Papal preacher says concern for unborn should extend to poor
Catholic News Service photo
A panhandler sits wrapped in a blanket on the streets in Bilbao, Spain, Dec. 20. Christians cannot hope to abolish abortion and euthanasia unless they live out their faith, extending their concern for victims of such practices to those who suffer from po verty, illness and oppression, Capuchin Father Raniero Cantalamessa, preacher of the papal household, said Dec. 20.
Catholic News Service
VATICAN CITY — Christians cannot hope to abolish abortion and euthanasia unless they live out their faith, extending their concern for victims of such practices to those who suffer from poverty, illness and oppression, said the preacher of the papal household.
"The first Christians, with their morality, helped the state change its laws," Capuchin Father Raniero Cantalamessa said Dec. 20. "We Christians today must not do the opposite and think it is the state with its laws that should change people's morals."
Father Cantalamessa gave the third of his 2013 Advent reflections to the pope and his closest aides, focusing on the mystery of the incarnation as contemplated through the eyes of St. Francis of Assisi.
St. Francis emphasized the humility and poverty of Christ's humanity, and thus underscored Christ's presence in each member of poor, the preacher said.
Father Cantalamessa argued that Christian objections to abortion and euthanasia should lead naturally to a concern for social justice.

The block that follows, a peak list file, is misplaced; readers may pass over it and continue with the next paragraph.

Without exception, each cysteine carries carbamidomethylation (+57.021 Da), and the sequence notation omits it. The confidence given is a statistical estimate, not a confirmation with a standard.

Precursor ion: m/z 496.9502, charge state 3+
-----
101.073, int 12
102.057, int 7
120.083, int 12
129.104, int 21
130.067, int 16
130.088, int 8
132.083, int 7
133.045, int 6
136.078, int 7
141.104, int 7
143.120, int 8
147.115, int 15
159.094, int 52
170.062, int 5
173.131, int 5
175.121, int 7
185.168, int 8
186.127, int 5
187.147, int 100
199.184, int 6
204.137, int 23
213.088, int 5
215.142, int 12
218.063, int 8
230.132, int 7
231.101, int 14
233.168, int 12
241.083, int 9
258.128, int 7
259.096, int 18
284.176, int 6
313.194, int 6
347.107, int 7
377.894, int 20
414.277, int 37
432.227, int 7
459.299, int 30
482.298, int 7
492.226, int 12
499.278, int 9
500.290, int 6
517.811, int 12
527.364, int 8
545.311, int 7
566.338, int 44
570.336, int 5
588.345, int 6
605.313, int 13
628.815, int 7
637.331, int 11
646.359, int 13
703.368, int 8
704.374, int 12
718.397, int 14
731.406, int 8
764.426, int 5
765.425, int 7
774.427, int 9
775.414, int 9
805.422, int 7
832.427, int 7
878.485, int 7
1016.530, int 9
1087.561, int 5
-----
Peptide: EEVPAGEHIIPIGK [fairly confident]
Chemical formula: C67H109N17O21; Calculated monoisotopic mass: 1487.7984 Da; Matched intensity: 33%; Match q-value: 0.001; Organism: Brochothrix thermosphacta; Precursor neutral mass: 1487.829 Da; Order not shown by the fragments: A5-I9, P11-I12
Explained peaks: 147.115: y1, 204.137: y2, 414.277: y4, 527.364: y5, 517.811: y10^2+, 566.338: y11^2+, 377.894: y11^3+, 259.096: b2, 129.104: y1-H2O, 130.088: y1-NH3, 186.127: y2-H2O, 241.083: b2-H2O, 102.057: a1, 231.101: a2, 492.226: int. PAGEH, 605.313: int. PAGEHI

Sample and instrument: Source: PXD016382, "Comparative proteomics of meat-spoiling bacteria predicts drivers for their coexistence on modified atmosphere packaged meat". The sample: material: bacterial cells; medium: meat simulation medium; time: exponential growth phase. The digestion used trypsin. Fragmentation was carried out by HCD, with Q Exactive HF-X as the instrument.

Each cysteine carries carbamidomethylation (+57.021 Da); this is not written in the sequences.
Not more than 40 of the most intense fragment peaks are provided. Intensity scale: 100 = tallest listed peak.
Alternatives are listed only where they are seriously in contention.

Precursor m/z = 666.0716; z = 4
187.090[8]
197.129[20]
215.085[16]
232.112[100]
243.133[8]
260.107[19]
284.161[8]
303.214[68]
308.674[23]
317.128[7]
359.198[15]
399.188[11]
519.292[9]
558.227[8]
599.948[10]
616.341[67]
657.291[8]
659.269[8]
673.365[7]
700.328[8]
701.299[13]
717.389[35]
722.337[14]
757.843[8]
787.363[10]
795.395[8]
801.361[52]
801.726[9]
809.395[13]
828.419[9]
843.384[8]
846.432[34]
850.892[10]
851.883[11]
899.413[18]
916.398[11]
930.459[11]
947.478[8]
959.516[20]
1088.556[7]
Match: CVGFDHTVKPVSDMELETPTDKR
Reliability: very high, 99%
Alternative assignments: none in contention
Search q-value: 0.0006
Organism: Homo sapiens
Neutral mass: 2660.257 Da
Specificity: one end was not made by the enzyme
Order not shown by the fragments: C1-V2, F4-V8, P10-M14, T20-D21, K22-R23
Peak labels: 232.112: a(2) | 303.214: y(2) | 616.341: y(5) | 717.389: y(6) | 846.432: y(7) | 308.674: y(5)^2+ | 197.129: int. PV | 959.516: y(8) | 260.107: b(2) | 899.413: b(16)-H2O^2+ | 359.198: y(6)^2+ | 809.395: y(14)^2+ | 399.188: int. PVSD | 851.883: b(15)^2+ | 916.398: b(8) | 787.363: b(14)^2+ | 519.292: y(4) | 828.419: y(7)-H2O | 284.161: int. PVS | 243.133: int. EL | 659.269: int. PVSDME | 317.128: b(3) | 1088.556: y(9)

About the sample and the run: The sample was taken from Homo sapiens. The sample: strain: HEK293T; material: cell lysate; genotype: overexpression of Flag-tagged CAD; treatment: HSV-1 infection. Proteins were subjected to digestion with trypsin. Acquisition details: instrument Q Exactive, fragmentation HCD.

"We weep and protest -- and justly -- for children prevented from being born," Father Cantalamessa said, "but should we not do likewise for the millions of children born and made to die of hunger, illness, or forced to make war and kill each other for interests to which we in rich countries are not unconnected?
"Is it not because the former belong to our continent and are the same color as we are, while the latter belong to another continent and have a different color?
"We protest -- and more than justly -- for the aged, the ill, the deformed who are assisted -- at times pushed -- to die with euthanasia. But should we not do likewise for the aged dying from cold or abandoned to their solitary destiny?
"The libertarian law of 'live and let live' should never turn into the law of 'live and let die,' as is happening all over the world," the preacher said.